If Your Time is short
There’s nothing about Romney’s impeachment vote that would make him subject to removal from office.
A proposed bill in Utah would allow voters to remove their U.S. senators from office if enough people signed a petition.
If the bill did pass, it would likely be challenged. The U.S. Constitution doesn’t provide for the recall of federally elected officials.
Utah Sen. Mitt Romney cast the only Republican vote to convict president Donald Trump in the impeachment trial – marking the first time in U.S. history a senator voted to convict a president of the same party.
Trump was acquitted on both charges, but that didn’t stop Romney’s vote from making him a top target of misinformation online.
One viral blog post circulating on Facebook claims that Romney could be removed from office over his vote. Its headline reads:
"#RecallMitt Movement: With His ‘Guilty’ Vote, Mitt Romney Could Be Removed From Office."
The post was flagged as part of Facebook’s efforts to combat false news and misinformation on its News Feed. (Read more about our partnership with Facebook.)
The headline makes it appear as if his vote alone could have him removed. That’s not true.
The body of the post goes into specifics about a state measure introduced in Utah that would allow voters to recall their senators. It’s a proposal and not official law.
"As Mitt Romney grandstands in the U.S Senate’s doomed Trump impeachment trial in an effort to demonstrate his own moral superiority, the Utah legislature is mulling a measure that would allow the state’s citizens to recall their senators. The measure could hypothetically be used to recall Romney from office."
Quinn maintains that the bill’s timing is coincidence and has nothing to do with Romney. He told Utah public radio station KPCW that the bill stems from constituents’ concerns with the 17th amendment, which established the six-year term for U.S. senators.
The measure says 25% of "active voters" (Utahns who voted in the last two elections) would have to sign a petition requesting a recall vote. Senators could not be recalled within the first year of their term or within a year of the end of their term.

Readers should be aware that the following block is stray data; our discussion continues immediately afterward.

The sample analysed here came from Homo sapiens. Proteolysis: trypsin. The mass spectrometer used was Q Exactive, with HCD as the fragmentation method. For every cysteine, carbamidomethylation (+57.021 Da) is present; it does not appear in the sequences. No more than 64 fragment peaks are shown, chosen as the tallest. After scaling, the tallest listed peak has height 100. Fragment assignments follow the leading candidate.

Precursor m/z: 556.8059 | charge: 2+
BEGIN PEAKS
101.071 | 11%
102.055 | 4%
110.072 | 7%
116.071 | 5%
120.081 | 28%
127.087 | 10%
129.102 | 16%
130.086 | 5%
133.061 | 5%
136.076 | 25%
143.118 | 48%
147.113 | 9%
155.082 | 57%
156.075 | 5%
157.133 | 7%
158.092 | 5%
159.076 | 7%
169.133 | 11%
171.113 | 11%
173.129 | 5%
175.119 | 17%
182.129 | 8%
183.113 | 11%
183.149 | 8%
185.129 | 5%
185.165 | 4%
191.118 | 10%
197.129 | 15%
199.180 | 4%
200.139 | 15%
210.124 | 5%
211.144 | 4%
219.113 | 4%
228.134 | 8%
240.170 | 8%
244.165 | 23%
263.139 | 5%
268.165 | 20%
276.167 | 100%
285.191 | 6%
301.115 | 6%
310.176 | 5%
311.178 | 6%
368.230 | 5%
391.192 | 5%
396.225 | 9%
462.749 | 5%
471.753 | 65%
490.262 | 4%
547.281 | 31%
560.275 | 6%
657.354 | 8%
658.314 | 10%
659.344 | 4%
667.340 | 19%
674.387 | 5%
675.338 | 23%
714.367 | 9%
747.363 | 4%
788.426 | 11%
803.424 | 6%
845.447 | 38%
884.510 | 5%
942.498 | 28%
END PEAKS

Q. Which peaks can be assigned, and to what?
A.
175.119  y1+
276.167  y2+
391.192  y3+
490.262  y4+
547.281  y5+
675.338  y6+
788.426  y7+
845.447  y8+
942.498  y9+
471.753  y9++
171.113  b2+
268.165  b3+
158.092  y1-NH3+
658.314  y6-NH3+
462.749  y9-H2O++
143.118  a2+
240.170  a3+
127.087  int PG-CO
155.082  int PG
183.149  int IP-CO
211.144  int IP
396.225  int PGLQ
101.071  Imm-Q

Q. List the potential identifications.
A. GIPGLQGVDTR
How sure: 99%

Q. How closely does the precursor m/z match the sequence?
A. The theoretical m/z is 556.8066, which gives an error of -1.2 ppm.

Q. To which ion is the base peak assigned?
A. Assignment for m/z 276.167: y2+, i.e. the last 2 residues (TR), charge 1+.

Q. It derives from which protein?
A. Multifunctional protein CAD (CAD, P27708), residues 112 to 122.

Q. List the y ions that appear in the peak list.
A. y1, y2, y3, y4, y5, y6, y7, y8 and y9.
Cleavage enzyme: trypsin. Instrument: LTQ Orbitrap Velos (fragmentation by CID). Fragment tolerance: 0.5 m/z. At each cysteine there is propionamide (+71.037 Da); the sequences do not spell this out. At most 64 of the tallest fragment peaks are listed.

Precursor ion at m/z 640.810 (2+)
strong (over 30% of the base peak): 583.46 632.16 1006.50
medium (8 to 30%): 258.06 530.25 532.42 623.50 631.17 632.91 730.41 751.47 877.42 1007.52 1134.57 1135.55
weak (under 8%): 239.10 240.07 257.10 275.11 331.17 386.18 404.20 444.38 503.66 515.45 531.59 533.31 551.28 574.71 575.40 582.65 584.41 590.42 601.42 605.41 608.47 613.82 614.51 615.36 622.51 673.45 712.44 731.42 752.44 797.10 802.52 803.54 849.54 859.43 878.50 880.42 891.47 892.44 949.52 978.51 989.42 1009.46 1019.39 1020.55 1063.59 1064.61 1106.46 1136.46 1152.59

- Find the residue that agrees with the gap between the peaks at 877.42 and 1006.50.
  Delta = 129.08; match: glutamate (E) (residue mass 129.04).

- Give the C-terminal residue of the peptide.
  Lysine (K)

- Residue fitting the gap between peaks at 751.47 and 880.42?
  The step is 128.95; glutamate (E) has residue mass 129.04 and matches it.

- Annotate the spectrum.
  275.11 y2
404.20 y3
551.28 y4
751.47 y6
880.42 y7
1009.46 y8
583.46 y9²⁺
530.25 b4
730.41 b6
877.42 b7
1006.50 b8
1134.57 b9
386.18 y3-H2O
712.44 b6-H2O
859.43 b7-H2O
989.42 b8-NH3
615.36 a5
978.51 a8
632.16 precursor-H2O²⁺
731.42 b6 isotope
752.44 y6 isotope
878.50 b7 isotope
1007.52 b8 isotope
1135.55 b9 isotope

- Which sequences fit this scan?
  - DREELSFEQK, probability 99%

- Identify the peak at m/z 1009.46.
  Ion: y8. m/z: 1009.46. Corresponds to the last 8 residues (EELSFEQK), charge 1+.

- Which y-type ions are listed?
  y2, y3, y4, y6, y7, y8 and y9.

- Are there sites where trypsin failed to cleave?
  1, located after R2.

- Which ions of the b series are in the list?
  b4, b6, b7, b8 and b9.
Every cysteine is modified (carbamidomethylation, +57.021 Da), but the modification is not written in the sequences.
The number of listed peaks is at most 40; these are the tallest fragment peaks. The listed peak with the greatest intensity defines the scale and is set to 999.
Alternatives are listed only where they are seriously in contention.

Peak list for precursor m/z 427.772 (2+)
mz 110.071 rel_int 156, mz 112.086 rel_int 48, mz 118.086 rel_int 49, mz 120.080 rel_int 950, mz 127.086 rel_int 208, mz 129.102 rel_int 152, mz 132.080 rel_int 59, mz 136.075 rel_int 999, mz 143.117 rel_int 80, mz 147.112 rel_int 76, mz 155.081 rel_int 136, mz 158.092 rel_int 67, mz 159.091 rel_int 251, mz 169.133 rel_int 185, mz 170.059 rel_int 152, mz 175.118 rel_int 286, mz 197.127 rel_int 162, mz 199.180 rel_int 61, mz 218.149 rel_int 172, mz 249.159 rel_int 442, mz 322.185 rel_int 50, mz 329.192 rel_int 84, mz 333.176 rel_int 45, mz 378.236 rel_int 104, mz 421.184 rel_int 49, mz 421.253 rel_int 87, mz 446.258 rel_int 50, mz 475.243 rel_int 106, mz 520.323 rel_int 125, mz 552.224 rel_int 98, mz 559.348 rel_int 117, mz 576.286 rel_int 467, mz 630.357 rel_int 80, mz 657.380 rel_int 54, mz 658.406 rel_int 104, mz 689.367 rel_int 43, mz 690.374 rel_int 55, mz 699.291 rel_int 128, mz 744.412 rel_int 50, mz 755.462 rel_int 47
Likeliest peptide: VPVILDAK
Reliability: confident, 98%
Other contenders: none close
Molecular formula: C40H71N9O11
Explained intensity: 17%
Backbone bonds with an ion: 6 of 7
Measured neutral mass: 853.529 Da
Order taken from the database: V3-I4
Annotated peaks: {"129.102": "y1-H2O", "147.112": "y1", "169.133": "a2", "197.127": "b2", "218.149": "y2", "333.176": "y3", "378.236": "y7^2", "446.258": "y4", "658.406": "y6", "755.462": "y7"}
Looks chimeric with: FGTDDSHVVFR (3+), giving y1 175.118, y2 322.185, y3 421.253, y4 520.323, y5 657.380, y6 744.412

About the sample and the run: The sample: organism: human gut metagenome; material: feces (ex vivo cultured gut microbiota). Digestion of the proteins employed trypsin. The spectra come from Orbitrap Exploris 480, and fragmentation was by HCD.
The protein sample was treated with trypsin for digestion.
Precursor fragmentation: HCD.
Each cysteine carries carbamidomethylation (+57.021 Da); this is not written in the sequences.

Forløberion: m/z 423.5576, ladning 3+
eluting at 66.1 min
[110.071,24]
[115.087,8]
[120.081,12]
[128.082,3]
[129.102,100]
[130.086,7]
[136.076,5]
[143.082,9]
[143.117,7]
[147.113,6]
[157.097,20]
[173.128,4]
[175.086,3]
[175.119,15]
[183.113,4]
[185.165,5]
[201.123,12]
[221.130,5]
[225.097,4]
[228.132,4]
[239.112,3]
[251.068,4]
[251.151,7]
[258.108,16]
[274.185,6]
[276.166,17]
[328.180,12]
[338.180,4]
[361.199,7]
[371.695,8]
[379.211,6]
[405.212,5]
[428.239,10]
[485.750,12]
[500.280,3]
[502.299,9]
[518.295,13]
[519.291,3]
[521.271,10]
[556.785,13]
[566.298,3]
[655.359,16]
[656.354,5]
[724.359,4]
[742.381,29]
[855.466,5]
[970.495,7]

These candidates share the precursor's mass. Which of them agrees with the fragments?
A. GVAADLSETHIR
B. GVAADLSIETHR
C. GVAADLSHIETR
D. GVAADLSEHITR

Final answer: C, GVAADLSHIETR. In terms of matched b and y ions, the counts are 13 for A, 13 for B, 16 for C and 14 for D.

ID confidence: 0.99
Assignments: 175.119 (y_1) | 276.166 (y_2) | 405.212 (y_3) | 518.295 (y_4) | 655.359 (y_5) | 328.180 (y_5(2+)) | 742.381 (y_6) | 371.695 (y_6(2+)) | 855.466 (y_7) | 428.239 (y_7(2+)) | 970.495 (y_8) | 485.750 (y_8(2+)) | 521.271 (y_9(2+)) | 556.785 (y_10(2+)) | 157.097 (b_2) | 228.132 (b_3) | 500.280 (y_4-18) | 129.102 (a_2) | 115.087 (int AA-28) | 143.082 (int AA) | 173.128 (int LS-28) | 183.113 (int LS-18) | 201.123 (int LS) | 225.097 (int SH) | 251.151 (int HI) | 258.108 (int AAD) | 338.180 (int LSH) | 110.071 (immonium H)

But, if passed, the bill would likely face a constitutional challenge. Some states have recall provisions for state offices such as governor, attorney general or state representatives, but the U.S. Constitution doesn’t provide for the recall of federally elected officials.
A similar legal precedent may be a 1995 Supreme Court ruling that struck down an Arkansas challenge to set term limits on its representatives. The court ruled that states did not have the right to impose requirements for individuals to qualify for federal office.
The blog post’s headline falsely states that Romney could be removed from office over his impeachment vote. It oversimplifies a state bill that contains several requirements, hasn’t passed and may not be constitutional if it does.
We rate this False.
WebArchive.org, #RecallMitt Movement: With His ‘Guilty’ Vote, Mitt Romney Could Be Removed From Office, Feb. 6, 2020
Utah.gov, H.B. 217 Recall of United States Senator, Jan. 29, 2020
KCPW, Wasatch Back Lawmaker Proposes Bill To Recall U.S. Senators, Feb. 1, 2020
National Conference of State Legislatures, Recall of State Officials, July 8, 2019
Deseret News, Utah lawmaker files bill to allow recall of sitting U.S. senator, Jan. 29, 2020
Utah Policy, Legislative lawyers warn a bill establishing recall elections for U.S. Senators is unconstitutional, Feb. 6, 2020
Cornell Law School, RAY THORNTON et al. WINSTON BRYANT, ATTORNEY GENERAL OF ARKANSAS, 1995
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